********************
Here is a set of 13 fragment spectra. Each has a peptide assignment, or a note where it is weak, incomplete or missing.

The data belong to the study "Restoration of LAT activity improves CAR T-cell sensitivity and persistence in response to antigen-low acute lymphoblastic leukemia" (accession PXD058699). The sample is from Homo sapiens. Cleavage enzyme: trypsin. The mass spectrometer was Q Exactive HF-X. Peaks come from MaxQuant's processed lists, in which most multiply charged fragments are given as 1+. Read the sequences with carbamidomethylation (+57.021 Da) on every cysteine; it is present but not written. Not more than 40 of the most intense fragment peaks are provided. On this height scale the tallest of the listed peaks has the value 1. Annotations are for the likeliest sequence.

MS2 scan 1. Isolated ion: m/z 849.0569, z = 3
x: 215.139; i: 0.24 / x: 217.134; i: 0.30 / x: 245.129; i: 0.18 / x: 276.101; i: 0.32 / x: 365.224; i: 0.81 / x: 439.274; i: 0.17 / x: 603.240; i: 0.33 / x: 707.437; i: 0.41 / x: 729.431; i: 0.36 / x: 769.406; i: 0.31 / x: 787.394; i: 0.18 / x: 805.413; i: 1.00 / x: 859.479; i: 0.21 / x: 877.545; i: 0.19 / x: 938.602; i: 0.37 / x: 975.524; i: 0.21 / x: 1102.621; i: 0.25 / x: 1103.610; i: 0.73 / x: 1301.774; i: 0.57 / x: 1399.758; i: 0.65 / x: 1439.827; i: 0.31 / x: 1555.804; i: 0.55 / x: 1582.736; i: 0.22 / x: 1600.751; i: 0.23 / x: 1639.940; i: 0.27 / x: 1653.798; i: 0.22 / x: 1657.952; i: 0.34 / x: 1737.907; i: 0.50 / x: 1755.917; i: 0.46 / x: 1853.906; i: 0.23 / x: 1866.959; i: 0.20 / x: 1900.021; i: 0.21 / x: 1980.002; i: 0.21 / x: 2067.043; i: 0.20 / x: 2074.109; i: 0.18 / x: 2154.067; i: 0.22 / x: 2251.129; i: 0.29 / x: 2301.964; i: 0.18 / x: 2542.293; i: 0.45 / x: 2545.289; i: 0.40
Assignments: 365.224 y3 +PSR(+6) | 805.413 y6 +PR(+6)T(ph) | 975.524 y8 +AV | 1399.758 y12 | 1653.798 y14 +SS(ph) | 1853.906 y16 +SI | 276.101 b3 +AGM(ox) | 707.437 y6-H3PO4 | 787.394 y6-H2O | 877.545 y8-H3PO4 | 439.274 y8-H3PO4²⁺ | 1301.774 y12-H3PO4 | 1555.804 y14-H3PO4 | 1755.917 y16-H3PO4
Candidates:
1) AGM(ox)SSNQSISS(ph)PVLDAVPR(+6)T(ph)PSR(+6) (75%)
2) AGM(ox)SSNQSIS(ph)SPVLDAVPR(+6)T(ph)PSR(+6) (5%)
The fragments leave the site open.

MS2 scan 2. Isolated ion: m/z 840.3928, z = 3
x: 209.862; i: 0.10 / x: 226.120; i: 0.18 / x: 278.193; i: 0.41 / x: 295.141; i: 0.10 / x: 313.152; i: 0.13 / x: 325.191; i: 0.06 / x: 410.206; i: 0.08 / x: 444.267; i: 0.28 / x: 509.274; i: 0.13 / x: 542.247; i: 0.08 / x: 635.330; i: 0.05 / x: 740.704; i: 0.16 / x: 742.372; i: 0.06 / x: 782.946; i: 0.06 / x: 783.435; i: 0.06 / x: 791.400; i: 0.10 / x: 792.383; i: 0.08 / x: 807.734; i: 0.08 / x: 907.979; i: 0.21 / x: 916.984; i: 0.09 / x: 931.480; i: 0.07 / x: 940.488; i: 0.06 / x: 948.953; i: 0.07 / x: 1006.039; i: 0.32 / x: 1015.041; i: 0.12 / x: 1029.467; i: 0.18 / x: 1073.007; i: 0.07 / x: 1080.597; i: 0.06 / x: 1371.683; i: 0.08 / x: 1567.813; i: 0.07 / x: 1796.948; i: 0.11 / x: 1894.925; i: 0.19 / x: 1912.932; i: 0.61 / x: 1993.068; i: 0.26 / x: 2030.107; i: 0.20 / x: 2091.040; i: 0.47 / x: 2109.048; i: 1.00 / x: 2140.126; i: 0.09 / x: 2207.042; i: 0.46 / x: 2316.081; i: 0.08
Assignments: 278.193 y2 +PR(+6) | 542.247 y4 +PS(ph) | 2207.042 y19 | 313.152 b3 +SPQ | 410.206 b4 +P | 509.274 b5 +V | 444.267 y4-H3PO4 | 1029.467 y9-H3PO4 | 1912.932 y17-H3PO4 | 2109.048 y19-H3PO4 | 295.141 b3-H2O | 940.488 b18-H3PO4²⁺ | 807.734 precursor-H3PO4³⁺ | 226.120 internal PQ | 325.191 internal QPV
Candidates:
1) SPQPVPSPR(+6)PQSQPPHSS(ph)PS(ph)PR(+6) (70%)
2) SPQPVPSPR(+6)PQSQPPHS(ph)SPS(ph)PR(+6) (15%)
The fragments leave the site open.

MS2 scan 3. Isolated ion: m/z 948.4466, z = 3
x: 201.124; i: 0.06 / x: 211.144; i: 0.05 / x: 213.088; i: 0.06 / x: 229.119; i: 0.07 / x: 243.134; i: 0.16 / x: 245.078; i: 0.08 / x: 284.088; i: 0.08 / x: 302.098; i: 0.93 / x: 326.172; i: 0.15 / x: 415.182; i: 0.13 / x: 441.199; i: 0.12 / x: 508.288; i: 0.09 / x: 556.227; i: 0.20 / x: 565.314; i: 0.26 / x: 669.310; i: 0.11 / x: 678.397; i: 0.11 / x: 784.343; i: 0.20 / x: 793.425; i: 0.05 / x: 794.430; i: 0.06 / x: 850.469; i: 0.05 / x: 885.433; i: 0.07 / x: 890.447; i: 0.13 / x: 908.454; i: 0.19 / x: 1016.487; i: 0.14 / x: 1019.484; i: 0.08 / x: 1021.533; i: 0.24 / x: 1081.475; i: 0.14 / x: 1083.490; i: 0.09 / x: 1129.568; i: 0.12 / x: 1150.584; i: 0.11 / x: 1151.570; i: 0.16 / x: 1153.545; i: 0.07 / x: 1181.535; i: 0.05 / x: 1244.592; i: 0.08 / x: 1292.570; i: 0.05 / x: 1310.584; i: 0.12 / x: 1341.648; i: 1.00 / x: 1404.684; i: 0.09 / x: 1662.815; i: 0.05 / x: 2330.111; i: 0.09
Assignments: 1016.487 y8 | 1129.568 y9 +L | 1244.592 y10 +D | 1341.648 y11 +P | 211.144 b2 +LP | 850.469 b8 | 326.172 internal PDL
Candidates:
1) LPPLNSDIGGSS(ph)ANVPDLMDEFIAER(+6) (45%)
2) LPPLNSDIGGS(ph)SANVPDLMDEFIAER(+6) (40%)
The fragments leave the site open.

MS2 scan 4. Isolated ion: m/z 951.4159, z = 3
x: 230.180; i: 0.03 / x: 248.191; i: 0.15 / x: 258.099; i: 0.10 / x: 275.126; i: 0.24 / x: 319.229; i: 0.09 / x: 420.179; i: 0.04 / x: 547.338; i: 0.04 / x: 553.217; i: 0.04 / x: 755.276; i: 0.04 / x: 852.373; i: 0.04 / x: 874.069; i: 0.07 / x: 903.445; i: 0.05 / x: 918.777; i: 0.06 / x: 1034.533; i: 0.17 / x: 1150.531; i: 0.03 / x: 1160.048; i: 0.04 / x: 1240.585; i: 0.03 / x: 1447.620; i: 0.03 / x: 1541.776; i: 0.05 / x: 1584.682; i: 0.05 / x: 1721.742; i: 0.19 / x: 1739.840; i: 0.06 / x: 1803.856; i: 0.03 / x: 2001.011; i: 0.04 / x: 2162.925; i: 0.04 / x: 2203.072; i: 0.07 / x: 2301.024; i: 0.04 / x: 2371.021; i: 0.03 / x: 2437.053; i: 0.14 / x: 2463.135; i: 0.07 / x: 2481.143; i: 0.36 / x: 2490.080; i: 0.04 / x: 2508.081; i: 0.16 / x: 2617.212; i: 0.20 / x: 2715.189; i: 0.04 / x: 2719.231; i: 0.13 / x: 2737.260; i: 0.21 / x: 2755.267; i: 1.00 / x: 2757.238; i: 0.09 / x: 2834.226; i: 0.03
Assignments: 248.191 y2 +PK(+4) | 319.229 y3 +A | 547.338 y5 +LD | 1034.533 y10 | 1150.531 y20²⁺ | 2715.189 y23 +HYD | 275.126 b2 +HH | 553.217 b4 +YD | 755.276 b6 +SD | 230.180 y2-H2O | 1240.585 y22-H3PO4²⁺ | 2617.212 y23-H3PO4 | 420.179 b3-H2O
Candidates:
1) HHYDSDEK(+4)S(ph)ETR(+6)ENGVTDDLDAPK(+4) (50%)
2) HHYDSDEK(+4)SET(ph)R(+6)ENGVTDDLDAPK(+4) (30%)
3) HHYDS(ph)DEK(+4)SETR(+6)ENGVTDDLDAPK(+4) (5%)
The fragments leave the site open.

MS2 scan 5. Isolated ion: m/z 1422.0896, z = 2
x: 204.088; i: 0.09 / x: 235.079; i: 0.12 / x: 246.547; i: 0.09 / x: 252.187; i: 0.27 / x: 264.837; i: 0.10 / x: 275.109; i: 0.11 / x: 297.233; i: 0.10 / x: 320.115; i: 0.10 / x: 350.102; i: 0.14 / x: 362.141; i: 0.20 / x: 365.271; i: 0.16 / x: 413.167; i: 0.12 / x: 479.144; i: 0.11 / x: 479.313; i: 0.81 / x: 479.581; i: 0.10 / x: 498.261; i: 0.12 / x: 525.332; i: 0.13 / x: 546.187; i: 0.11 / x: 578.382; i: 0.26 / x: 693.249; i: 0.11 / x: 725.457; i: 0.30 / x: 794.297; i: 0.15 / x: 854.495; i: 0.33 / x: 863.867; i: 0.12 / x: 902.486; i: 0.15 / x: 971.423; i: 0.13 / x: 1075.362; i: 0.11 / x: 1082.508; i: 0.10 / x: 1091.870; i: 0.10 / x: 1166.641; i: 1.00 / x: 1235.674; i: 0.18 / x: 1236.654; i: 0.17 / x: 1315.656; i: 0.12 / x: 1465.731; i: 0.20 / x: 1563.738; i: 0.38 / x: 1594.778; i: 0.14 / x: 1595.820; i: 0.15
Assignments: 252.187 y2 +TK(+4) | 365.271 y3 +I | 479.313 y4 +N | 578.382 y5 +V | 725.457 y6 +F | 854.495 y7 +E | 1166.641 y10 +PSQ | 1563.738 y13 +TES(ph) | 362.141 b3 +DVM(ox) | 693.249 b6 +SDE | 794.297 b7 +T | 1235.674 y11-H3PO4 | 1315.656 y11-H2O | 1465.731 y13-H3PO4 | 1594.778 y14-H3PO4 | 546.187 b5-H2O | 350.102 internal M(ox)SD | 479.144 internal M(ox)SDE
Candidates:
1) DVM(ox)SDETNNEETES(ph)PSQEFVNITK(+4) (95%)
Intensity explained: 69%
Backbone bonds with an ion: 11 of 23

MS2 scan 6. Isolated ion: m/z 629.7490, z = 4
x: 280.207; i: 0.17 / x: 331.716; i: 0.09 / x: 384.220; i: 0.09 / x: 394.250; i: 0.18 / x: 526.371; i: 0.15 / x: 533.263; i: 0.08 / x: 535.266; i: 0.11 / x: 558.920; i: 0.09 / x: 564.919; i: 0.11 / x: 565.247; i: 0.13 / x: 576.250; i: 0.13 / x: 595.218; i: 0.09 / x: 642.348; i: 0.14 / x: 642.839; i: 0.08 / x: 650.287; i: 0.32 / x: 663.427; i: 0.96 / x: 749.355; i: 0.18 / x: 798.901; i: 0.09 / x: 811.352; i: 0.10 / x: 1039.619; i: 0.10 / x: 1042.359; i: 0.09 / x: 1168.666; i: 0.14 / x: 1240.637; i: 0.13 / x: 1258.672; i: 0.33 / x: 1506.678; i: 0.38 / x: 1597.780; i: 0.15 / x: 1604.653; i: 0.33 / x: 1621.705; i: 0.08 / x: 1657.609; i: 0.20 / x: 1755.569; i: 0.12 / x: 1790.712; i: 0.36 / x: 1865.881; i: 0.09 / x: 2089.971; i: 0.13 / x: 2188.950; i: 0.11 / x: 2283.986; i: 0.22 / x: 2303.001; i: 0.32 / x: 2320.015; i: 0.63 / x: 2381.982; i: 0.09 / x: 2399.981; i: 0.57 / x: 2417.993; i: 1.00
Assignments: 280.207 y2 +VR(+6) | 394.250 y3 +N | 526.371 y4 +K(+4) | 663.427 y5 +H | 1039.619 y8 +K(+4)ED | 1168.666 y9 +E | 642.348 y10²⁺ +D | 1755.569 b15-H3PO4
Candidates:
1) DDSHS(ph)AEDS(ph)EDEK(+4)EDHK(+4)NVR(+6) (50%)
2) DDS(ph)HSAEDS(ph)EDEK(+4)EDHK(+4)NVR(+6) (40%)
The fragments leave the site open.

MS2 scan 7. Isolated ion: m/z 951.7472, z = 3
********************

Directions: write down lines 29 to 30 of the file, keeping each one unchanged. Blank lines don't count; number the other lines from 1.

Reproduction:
2) HHYDSDEK(+4)SET(ph)R(+6)ENGVTDDLDAPK(+4) (30%)
3) HHYDS(ph)DEK(+4)SETR(+6)ENGVTDDLDAPK(+4) (5%)